The different theories of poverty distinguish between individual, system, geographic, and cyclical causes. Theories that attribute poverty to individual circumstances and choices tend to place sole responsibility on the economically disadvantaged. System and geographic theories of poverty focus on political, economic, and infrastructure policies. Cyclical causes combine both individual and system circumstances to explain the causes of poverty.
One of these theories states that poor economic circumstances are caused by an individual's own choices. For example, it is the individual who decides to take low paying jobs by not seeking advanced educational training. This theory is mostly supported by political conservatives who tend to place the responsibility on the poor to work hard and strive towards bettering themselves. The individualistic school of thought tends to perpetuate the idea that self-motivation, determination and persistence are needed to achieve success, including financial stability and wealth.
Another of the individualistic theories of poverty focuses on the socioeconomic sub-cultures that develop in certain population segments. This theory perpetuates the idea that poor or working-class groups create and maintain certain attitudes, beliefs and perspectives that keep them in poverty. For example, the idea that it is okay and better to be on welfare than work a full-time job is considered a popular notion among some poor and working-class segments. Essentially, this theory suggest people's own attitudes, beliefs and perspectives keep them in poverty since they do not see other viable alternatives.
In terms of system theories of poverty, politically progressive thought attributes the cause to inequalities perpetuated in political, economic and social systems. According to the theory, poverty can occur among certain segments of the population due to discrimination and systems that make it very difficult for that segment to cope. For example, single females with children have the dual responsibility of finding adequate work and caring for their children. This group often faces discrimination in obtaining higher paying jobs while also facing high child care costs.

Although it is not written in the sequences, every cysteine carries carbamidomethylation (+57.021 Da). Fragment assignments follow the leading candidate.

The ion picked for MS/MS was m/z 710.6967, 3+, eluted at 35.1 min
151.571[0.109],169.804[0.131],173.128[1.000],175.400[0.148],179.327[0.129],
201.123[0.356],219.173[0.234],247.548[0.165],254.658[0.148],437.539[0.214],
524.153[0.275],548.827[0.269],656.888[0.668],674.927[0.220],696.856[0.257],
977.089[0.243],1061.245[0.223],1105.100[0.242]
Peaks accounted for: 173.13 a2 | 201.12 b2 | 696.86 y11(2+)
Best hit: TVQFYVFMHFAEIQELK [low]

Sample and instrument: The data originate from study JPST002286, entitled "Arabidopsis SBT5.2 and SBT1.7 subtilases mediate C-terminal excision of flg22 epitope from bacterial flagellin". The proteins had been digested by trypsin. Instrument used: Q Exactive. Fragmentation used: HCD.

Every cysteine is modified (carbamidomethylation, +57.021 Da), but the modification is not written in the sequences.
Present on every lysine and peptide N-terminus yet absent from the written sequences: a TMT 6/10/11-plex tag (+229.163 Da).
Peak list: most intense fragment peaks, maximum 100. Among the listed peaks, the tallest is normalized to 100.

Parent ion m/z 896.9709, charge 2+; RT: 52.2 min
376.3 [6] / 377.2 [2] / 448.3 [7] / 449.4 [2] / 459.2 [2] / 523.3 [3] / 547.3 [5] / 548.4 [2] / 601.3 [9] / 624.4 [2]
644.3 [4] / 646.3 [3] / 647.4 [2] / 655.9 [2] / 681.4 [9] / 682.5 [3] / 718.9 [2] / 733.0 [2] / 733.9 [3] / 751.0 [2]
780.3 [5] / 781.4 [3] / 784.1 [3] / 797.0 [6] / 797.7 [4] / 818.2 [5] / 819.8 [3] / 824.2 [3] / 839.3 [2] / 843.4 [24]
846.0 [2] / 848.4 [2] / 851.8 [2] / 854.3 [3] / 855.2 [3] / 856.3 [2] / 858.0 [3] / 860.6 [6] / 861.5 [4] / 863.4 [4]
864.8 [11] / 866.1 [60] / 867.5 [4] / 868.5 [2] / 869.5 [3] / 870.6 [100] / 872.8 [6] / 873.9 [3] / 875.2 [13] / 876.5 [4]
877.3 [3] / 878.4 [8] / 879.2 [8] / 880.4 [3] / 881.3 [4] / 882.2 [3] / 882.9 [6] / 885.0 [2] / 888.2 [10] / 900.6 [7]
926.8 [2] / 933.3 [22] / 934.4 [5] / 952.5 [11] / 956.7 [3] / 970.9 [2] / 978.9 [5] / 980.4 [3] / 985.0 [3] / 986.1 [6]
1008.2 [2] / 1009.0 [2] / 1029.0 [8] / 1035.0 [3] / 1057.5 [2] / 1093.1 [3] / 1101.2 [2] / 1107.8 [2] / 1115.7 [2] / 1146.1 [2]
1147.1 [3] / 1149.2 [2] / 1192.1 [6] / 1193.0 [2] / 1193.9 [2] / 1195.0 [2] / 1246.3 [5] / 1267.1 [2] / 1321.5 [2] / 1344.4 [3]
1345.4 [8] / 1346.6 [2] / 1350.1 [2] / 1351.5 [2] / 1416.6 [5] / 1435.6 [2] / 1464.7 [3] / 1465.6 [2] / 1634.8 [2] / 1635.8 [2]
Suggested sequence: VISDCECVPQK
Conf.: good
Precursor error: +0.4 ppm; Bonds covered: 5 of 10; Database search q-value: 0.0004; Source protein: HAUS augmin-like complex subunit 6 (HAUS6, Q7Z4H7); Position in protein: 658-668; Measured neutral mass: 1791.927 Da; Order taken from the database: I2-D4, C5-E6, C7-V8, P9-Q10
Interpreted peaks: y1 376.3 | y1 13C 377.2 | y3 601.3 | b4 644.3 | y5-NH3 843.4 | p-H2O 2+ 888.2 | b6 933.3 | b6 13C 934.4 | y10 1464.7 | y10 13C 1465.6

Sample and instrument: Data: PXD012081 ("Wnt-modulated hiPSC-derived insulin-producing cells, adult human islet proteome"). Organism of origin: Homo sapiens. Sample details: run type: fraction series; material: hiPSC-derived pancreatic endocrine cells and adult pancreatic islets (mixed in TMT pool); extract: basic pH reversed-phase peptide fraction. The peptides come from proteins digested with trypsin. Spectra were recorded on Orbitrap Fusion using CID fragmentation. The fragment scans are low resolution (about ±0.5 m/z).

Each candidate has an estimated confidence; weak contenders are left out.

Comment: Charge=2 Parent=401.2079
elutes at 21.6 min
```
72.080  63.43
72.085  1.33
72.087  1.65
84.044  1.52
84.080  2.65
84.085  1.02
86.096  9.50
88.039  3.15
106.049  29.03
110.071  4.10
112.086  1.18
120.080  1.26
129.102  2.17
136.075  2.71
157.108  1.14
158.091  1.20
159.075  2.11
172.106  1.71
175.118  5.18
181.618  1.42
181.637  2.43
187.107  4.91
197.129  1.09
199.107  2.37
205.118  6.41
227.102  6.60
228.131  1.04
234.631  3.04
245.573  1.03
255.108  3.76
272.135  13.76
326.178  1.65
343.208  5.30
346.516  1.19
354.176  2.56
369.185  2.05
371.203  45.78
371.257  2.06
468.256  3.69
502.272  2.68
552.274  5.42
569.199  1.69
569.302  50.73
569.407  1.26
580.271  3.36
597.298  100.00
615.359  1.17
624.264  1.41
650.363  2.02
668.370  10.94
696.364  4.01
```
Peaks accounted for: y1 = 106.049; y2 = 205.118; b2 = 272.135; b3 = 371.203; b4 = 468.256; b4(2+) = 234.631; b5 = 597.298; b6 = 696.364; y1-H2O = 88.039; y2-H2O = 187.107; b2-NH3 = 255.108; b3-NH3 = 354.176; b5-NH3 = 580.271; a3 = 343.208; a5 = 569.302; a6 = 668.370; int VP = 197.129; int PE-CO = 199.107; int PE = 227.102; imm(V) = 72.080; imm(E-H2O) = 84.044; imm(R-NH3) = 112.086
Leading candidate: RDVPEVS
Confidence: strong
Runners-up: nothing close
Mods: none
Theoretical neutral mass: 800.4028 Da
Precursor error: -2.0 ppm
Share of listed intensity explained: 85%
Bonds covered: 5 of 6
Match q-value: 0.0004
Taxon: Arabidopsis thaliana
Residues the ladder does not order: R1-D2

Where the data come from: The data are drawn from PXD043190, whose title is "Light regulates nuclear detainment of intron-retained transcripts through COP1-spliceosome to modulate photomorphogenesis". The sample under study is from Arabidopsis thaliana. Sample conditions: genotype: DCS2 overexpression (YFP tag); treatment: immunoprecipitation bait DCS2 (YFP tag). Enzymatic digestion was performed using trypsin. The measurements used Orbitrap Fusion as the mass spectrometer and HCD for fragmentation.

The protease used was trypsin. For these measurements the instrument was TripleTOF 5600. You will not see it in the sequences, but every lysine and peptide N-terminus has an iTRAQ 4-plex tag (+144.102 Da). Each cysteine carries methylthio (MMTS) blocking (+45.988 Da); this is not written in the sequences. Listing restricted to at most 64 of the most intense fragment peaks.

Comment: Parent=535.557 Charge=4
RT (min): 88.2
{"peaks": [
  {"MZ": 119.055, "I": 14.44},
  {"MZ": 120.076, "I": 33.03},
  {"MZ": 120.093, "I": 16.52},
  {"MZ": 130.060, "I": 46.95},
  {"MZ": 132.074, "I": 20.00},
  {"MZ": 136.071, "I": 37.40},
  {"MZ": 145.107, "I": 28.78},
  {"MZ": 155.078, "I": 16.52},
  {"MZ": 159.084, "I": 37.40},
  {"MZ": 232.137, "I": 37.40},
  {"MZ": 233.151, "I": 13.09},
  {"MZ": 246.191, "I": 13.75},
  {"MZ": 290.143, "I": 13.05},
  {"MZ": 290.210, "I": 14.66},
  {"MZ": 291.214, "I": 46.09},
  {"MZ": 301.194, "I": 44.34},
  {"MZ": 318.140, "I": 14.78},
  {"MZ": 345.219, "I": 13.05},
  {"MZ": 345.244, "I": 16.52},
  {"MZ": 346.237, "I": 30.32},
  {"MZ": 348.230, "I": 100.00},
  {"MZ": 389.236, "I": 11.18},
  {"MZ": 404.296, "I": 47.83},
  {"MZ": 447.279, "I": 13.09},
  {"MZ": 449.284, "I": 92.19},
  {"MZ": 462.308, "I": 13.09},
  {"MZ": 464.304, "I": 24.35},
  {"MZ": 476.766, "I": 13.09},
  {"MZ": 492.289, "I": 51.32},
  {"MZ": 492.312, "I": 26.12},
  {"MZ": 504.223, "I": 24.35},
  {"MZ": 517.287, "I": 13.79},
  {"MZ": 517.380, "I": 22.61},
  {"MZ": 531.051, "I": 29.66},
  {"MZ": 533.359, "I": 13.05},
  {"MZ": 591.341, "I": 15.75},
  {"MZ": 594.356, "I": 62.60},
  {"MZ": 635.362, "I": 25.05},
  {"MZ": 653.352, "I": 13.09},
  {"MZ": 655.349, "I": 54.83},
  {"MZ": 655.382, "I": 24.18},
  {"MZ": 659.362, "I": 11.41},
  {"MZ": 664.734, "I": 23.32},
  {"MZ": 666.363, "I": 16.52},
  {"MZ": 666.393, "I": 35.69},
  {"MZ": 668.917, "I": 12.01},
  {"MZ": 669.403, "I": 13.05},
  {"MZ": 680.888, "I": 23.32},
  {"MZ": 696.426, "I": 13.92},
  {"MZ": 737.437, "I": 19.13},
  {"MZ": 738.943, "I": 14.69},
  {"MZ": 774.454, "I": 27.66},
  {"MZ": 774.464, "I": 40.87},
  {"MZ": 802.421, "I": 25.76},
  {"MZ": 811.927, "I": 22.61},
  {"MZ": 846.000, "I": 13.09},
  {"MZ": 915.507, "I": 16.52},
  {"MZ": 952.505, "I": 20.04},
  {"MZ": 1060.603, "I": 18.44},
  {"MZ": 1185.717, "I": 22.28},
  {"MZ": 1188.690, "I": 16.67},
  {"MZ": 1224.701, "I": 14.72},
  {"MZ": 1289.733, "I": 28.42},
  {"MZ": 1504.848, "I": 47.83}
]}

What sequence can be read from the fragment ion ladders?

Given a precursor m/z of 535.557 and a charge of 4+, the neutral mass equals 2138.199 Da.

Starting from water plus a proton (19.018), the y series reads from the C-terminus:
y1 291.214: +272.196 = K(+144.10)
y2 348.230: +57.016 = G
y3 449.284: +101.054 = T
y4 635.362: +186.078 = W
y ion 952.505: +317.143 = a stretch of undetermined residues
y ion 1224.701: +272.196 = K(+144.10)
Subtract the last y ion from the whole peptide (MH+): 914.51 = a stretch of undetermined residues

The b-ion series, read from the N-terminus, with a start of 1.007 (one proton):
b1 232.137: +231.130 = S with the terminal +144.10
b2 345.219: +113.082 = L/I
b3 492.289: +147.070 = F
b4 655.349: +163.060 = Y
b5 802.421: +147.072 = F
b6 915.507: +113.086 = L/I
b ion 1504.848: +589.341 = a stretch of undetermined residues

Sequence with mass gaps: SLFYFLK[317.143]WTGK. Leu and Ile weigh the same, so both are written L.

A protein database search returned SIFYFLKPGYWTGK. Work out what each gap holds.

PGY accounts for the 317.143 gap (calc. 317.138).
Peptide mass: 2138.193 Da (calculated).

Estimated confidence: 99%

Another system theory of poverty states that some of it occurs as a result of poor infrastructure in certain geographic areas. The quality of education may be poor or inadequate in certain regions, which puts those citizens at a disadvantage when it comes to securing higher paying, skilled jobs. Economic conditions may be poor, meaning that access to basic needs and employment are limited. An example of this is the history of poverty in the southern United States, which has traditionally lacked industries that pay well.
Cyclical theories combine both individual and system forces to explain why certain groups remain disadvantaged. For example, an individual may choose not to go to college. This in turn limits his ability to obtain a job that pays well since most employers require a degree for white-collar jobs. The economic and political system also keeps the minimum wage at a certain level, while the cost of living continues to increase. An individual could be forced to stay in poverty due to a combination of individual choices and poor macroeconomic circumstances.